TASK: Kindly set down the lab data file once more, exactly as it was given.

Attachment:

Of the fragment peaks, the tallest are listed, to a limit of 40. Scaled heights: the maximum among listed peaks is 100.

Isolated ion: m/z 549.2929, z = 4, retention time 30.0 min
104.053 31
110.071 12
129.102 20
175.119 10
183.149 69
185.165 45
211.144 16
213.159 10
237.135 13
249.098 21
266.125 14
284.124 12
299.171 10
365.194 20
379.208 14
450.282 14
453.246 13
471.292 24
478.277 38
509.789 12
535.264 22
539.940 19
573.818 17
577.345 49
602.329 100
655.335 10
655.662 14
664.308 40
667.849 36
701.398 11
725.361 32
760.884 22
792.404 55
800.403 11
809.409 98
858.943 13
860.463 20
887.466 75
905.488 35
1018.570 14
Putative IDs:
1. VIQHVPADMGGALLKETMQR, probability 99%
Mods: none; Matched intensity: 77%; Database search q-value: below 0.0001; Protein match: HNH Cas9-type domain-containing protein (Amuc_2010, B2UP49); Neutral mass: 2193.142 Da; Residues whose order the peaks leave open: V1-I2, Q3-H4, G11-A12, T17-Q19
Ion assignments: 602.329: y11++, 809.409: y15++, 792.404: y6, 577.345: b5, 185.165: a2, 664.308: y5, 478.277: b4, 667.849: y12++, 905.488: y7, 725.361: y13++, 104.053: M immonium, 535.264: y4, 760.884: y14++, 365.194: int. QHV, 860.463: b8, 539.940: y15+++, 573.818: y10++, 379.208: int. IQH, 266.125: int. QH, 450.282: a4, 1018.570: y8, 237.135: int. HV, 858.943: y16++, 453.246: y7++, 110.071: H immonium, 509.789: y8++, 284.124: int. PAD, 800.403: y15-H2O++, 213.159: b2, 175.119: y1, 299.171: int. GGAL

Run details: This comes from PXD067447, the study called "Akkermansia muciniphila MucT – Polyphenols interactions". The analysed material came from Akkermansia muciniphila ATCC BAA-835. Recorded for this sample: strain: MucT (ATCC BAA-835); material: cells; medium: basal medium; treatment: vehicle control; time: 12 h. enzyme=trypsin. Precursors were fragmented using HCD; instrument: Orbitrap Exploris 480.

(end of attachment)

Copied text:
Of the fragment peaks, the tallest are listed, to a limit of 40. Scaled heights: the maximum among listed peaks is 100.

Isolated ion: m/z 549.2929, z = 4, retention time 30.0 min
104.053 31
110.071 12
129.102 20
175.119 10
183.149 69
185.165 45
211.144 16
213.159 10
237.135 13
249.098 21
266.125 14
284.124 12
299.171 10
365.194 20
379.208 14
450.282 14
453.246 13
471.292 24
478.277 38
509.789 12
535.264 22
539.940 19
573.818 17
577.345 49
602.329 100
655.335 10
655.662 14
664.308 40
667.849 36
701.398 11
725.361 32
760.884 22
792.404 55
800.403 11
809.409 98
858.943 13
860.463 20
887.466 75
905.488 35
1018.570 14
Putative IDs:
1. VIQHVPADMGGALLKETMQR, probability 99%
Mods: none; Matched intensity: 77%; Database search q-value: below 0.0001; Protein match: HNH Cas9-type domain-containing protein (Amuc_2010, B2UP49); Neutral mass: 2193.142 Da; Residues whose order the peaks leave open: V1-I2, Q3-H4, G11-A12, T17-Q19
Ion assignments: 602.329: y11++, 809.409: y15++, 792.404: y6, 577.345: b5, 185.165: a2, 664.308: y5, 478.277: b4, 667.849: y12++, 905.488: y7, 725.361: y13++, 104.053: M immonium, 535.264: y4, 760.884: y14++, 365.194: int. QHV, 860.463: b8, 539.940: y15+++, 573.818: y10++, 379.208: int. IQH, 266.125: int. QH, 450.282: a4, 1018.570: y8, 237.135: int. HV, 858.943: y16++, 453.246: y7++, 110.071: H immonium, 509.789: y8++, 284.124: int. PAD, 800.403: y15-H2O++, 213.159: b2, 175.119: y1, 299.171: int. GGAL

Run details: This comes from PXD067447, the study called "Akkermansia muciniphila MucT – Polyphenols interactions". The analysed material came from Akkermansia muciniphila ATCC BAA-835. Recorded for this sample: strain: MucT (ATCC BAA-835); material: cells; medium: basal medium; treatment: vehicle control; time: 12 h. enzyme=trypsin. Precursors were fragmented using HCD; instrument: Orbitrap Exploris 480.